James Anstey‘s occupation in 1834 was a “shepherd“. The ‘North Devon Journal‘ 05 March 1835 edition reported “Information was laid before the Commissioners against William Anstey for sporting without a game certificate. Thomas Andrews in evidence in support of the information deposed that he saw William Anstey in company with his brother James Anstey, on the 6th December last with a dog and guns, trying the cover on Molland manor – witness did not see them take any game, he heard them fire, but he did not know what they shot at. The defendant, who did not appear, was convicted in the mitigated penalty of 10l, including costs

By the 1837 baptism of his daughter he was a “policeman“. By the 1851 Census they had moved to Kirknewton, Midlothian, Scotland where James was a “County Police Constable” (his wife Sarah was a “dressmaker“). In 1856, James Anstey and his wife Sarah migrated to Australia on the “Lloyds” ship with their nephew George Maunder, who they apparently raised as their own son after his mother had died in 1854. James Anstey gave his occupation as “shepherd“. After spending a short time on the goldfields at Nundle, James Anstey and George Maunder secured employment as shepherds with the Peel River Company at Goonoo Goonoo near Tamworth, New South Wales, Australia (by 1858).

James Anstey and Sarah settled at Currabubula, and indeed there is an Anstey’s Creek still there today, named after James. In 1869, James Anstey died as a result of a fall from his horse, (his parents were confirmed as John and Barbara on his death certificate, though the ‘Death Index‘ incorrectly says his parents were John and Rebecca). ‘The Maitland Mercury and Hunter River General Advertiser‘ 29 June 1869 edition reported “DEATH BY A FALL FROM A HORSE.-Last week, Mr. James Anstey, of Currabubula, died from the effects of injuries received by a fall from a horse. It appears that he had been riding in the bush, and was thrown with violence to the ground, breaking his leg. No medical assistance was procured until several days after, when mortification set in. Dr. Dowe, of Tamworth, was then sent for, but the unfortunate man had expired ere the doctor arrived.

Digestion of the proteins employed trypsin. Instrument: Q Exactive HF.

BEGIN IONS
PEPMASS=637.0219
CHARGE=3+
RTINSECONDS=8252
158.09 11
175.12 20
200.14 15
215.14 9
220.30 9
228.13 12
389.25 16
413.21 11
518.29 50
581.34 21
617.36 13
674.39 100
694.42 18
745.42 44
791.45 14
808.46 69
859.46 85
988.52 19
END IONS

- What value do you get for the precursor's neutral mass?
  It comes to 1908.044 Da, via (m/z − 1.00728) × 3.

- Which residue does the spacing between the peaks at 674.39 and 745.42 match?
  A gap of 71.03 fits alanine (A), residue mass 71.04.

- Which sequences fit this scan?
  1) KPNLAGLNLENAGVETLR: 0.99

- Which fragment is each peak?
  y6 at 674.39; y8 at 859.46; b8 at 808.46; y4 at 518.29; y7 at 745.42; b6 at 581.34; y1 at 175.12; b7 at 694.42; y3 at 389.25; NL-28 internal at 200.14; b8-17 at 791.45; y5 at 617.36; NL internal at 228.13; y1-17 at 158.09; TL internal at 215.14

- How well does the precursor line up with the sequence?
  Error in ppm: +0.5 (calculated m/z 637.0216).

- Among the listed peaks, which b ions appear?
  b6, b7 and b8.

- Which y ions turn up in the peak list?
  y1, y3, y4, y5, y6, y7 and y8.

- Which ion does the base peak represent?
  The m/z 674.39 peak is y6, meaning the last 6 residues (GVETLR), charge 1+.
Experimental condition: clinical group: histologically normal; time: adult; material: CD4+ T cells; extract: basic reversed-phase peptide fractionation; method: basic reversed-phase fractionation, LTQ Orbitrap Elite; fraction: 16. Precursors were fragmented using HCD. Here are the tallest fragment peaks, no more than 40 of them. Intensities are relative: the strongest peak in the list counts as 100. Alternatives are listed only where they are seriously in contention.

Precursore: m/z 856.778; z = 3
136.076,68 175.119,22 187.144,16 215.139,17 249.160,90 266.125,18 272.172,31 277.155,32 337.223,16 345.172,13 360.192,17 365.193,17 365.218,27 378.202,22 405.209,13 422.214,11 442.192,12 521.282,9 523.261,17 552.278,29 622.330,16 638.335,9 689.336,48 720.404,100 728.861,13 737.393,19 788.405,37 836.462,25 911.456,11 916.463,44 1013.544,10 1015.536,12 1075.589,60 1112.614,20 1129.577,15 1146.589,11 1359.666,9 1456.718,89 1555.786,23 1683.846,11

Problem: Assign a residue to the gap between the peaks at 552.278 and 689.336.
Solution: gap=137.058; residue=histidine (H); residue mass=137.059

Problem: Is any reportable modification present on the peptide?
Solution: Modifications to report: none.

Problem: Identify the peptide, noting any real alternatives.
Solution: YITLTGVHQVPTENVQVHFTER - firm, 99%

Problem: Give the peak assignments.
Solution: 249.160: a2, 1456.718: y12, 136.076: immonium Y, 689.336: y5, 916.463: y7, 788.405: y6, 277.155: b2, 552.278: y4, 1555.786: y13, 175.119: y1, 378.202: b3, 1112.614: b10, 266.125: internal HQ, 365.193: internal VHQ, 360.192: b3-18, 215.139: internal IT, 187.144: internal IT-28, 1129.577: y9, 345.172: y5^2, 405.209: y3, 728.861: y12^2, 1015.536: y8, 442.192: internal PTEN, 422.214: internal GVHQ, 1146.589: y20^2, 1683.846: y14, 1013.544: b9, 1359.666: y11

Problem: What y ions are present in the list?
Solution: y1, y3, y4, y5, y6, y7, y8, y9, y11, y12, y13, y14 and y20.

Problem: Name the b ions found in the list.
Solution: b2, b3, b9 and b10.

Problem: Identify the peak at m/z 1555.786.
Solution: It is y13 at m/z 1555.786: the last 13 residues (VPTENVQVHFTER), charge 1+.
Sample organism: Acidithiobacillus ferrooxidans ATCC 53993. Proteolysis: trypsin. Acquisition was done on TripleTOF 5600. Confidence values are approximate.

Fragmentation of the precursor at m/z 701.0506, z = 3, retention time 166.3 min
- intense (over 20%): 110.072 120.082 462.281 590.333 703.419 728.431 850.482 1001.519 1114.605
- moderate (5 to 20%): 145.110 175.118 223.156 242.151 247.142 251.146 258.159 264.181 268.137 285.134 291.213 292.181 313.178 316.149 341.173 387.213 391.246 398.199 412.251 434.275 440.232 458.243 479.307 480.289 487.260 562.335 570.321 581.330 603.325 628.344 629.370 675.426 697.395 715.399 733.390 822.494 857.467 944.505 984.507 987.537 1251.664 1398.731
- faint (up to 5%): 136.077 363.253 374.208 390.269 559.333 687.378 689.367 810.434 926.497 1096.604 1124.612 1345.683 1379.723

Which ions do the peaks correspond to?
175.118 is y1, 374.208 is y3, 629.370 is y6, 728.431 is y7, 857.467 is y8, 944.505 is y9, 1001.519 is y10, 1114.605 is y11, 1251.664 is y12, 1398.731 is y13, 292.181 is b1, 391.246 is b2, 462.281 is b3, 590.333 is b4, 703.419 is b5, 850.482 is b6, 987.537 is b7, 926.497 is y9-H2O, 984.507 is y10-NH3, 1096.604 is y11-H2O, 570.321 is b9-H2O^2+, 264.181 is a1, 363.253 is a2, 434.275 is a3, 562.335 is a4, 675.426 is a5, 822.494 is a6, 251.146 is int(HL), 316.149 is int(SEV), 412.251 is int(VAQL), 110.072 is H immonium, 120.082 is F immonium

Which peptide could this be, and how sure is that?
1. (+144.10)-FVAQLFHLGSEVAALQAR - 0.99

In his will, written on the day he died, James Anstey left his property to his wife Sarah Anstey for life, and then to George Maunder. After being widowed, Sarah Anstey bought portions 63 and 64 (of 80 acres) at Currabubula; she died in November 1889 of acute gastritis (her death certificate confirmed that she had been in Australia 33 years and that she had three children, all daughters, who were deceased).

A family anecdote passed down by a descendant of the Maunder family who “remembered attending Sarah Anstey‘s burial at Currabubula in 1889. The Ansteys were well remembered in our family. A favourite family story tells of how, when the Ansteys and George were at Nundle, a bushranger, later identified as Thunderbolt, arrived at their house demanding money. Uncle [James] Anstey had gold, but fortunately he had hidden it in the saddlebags of his horse, and Thunderbolt didn’t find it. All he managed to take were ‘ties and handkerchiefs’ apparently.

This event was reported in ‘The Maitland Mercury and Hunter River General Advertiser‘ 6 February 1866 edition where it stated “Mr. J. M Davis’ public house at Currabubula was stuck up by tho same two men who robbed the place on the 9th December last… Later in the day it was ascertained that the same fellows, after leaving Davis’s, stuck up an out station on Mr. Christian’s run, occupied by a man named Anstey, but got nothing worth mentioning“.

William Anstey (b 1815 Spaxton)

William Anstey (b 1815 Spaxton) was the second son of John Anstey and Barbara Palmer. He married Jane Venn in 1838 in Marylebone, Middlesex and they moved to Sawbridgeworth and then Camberwell, London, having children: